Common fame was ever looked upon as a great presumption of the truth of a thing, especially if joined to other concurring circumstances; and never did that prating goddess extend her voice louder, than in proclaiming to the world the spurious birth of our august monarch. Time was, when she did not whisper it in corners, but expressed it in publick pictures, plays, farces, and what not? Modesty will not allow me to mention the bawdy shapes of these two sorts of bread, called to this day the Queen’s Bread, and the Cardinal’s Bread, sold through Paris, and in most places of France; so that, at that time, one could scarce sit down to eat, but he was put in mind of the queen and the cardinal’s amours…

Without getting into the details, it seems that doubt over Louis XIV’s parentage has long been a point of argument amongst historians (and others with an axe to grind). It is not the doubt itself, but the reason – or excuse – for it that caught my interest. I was unaware, until now, that a similar situation surrounded the birth of the future Louis XIV, as did that of—well, let’s call him James Francis Edward Stuart: that is, that Louis XIII and Anne of Austria had been married for twenty-three years before the birth of their first surviving child, with several stillbirths preceding that event, and with several long periods of estrangement punctuating those years. As with the pregnancy of Mary of Modena, there was widespread suspicion about the baby’s paternity, partly because of the long unproductive years, partly because of Anne’s behaviour, but also, I gather, because Louis may well have been homosexual and therefore a bit lax about his royal duties. (“Impotence” was probably a euphemism.)

In any event, when the boy was born, he was seen (ironically or not) as a miracle; and consequently he was baptised Louis Dieudonné, literally Louis the God-Given.

There is, as I say, a body of anti-Louis literature that emerged towards the end of the 1680s, and which tends to fall into one of two categories—both of which we’ve seen here. Most are straightfaced denunciations of Louis as a tyrant: The Most Christian Turk is an example. A few, however, question Louis’ parentage, and therefore his right to the throne—as in The Great Bastard, Protector Of The Little One.

But all of this is only the background to the truly fascinating thing about this last document—which is that it is perfectly clear that the anonymous author took a good long look at what had gone on in England, and how the Sham Prince propaganda contributed to forcing James off the throne—and decided to try it on with Louis.

It didn’t work, of course; something which the author (who I am very sure was not French) attributes, in the document’s funniest passage, to France being a Catholic country, and therefore accustomed to miracles:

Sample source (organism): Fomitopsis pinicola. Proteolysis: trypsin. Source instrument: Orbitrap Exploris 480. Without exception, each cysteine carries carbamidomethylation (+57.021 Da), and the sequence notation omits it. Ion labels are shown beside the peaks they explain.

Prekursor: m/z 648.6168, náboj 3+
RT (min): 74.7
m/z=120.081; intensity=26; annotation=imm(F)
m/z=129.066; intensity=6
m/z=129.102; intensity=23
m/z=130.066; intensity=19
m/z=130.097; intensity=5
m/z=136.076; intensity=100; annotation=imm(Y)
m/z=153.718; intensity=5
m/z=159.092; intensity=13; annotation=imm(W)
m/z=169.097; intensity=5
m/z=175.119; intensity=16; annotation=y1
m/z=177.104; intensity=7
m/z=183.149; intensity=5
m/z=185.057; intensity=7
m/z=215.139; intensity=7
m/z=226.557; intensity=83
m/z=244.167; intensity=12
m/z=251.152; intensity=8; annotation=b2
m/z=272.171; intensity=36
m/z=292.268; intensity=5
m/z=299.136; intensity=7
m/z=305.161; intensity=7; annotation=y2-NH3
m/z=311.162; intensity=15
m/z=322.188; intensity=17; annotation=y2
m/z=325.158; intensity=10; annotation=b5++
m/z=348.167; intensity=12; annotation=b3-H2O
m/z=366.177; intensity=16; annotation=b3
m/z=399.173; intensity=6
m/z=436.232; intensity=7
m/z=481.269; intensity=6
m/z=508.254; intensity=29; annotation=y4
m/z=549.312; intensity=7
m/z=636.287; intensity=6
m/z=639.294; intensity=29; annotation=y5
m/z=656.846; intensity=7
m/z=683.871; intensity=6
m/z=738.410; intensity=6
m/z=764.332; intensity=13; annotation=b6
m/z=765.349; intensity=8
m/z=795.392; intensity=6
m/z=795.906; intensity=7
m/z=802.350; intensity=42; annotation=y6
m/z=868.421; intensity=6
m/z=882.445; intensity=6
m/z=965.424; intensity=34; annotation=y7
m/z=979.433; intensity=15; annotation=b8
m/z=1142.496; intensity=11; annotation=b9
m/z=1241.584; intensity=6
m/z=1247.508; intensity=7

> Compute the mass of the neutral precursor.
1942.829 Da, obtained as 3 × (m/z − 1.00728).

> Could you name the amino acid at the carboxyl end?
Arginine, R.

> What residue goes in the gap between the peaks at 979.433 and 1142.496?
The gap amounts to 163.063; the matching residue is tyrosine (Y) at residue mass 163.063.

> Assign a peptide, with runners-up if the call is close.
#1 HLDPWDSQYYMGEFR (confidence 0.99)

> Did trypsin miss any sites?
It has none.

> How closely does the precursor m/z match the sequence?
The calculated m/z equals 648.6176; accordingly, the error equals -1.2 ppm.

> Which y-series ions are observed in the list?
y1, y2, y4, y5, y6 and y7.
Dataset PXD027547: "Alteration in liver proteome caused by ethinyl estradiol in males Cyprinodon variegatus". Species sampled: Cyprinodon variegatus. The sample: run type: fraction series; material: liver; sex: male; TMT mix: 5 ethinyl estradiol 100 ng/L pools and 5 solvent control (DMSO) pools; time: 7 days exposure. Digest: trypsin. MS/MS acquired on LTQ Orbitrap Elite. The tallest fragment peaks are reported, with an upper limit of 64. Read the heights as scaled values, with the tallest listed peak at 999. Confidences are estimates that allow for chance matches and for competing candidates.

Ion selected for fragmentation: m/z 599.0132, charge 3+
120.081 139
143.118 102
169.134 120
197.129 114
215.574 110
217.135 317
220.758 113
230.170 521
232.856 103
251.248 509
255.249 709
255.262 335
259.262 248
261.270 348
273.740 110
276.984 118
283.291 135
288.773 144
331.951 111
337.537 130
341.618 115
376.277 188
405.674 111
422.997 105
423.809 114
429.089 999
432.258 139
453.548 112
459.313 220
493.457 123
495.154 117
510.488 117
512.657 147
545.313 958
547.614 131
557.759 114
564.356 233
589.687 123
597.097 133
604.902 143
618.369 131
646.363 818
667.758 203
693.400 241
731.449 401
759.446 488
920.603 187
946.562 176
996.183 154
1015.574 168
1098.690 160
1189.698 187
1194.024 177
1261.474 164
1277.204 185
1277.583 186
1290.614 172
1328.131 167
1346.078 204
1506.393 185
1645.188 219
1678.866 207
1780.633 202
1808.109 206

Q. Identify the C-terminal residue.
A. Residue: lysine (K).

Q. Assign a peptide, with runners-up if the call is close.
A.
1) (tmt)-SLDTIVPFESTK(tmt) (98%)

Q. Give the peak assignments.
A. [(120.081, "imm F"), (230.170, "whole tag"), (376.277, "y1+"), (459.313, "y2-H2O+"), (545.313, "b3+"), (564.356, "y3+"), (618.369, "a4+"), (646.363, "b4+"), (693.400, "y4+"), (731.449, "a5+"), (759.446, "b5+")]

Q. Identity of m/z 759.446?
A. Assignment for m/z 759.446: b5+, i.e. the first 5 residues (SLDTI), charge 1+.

Among a great many other quarrels I have with the English nation, this is one, That they are a people too nice in believing miracles; and their haughtiness is such, as they scorn, forsooth, to believe Impossibilities: for albeit they, and all the rest of the world about them, are firmly persuaded, that the little bauble Prince of Wales was never of Queen Mary’s bearing, much less of King James’s begetting ; yet, if these infidels had been as well-mannerly credulous, as we in France have been, of the wonderful transmutation of our Lewis le Grand, they needed not have made all this noise about the little impostor infant, but might have comforted themselves in the hopes, that he, who was a spurious Prince of Wales to-day, might some years hence, by a new French way of transubstantiation, become a lawfully begotten King of England. But the mischief of all is, these stiff-necked hereticks, ever since they fell off from the communion of the holy church, make bold to call in question all our miracles ; and such a one, as this would be, I am afraid they would stick at, amongst others.
    Good God! how happy had it been for France, yea, for a great part of the world, that the French had been as great infidels, upon the point of miracles, as the heretick English; and that our Lewis the Fourteenth had been hurled out of France, when but Dauphin of Viennois, as the little mock Prince of Wales has been out of England, when scarce well handled into the light? What dismal tragedies has our French impostor caused in Christendom? How many cities laid in ashes, countries ruined, families extinguished, and millions of lives sacrificed to the vanity and ambition of a bastard?

 

 

 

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4 Comments to “Enough is enough!”

  1. I’m sure you’re looking forward to books with an absence of sham princes in them. (If it were me… princes of any kind.)

    • One of the reasons I was glad to clear the decks like this is that the remainder of 1690 is now taken up by works that actually call themselves novels! – and at least one has the author’s name on the title page!

      Of course, I can’t promise that there aren’t any princes in them…

  2. That cast list for The Bloody Duke seems to give away most of the plot anyway…